Farming to meet environmental challenges
The 2012 National Farmers Union conference focused on how farming can cope in drought conditions and why the environmental agenda must not be ignored.
Drought conditions in the UK could have a significant effect on farming, warned the president of the National Farmers Union (NFU), Peter Kendall, at the annual NFU conference. He said that the lack of rainfall could see a rise in food prices.
Earlier this week, the Government called a drought summit meeting to discuss the prospect of droughts in some areas of the UK this year. Before this meeting, the NFU vice president, Gwyn Jones, said that farmers and growers were “extremely anxious” because of the forecasted drought conditions.
At the drought summit, Jones stressed the importance of giving priority to agricultural land because of food security. At the NFU conference, the environment secretary, Caroline Spelman, agreed.
Spelman spoke about the possibility of droughts becoming “the new norm” because of climate change. She also said that the UK should start looking at the best ways to make plants resistant to drought conditions.
The NFU conference warned that farmers can no longer ignore the environmental agenda, if they want to continue being competitive in their market. Guy Gagen, the National Farmers Union chief arable adviser, said, “Global companies are looking to be seen to be taking action, so corporate social responsibility is becoming a real driver in commercial markets.”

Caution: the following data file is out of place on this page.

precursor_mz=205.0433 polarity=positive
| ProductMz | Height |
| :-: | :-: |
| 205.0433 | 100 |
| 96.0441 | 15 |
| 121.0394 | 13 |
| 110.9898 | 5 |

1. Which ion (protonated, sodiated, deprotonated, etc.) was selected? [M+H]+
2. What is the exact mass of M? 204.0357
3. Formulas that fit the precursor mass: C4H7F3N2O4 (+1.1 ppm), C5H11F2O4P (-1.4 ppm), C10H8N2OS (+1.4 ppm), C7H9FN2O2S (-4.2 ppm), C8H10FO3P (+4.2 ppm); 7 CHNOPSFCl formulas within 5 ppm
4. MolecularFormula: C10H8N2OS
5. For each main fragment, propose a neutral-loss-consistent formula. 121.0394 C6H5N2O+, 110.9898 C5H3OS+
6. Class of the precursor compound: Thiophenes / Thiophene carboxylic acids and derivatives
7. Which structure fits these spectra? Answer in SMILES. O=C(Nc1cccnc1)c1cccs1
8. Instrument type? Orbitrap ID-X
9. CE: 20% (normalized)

Gagen made the point that their customers would start suggesting that farmers and growers use certain brands of fertiliser, and it would become normal practice.
Arable farmer, Mark Leggott said, “We cannot bury our head in the sand about our customers’ ambitions … It is here now, it is live and it is going to become ever increasingly important to our businesses.”
Blue & Green Tomorrow have previously written about the importance that agriculture has in creating a sustainable economy. You can contribute by considering where you shop and by supporting local farmers. For advice, check our Make a Difference page, which showcases some good ethical shopping guides.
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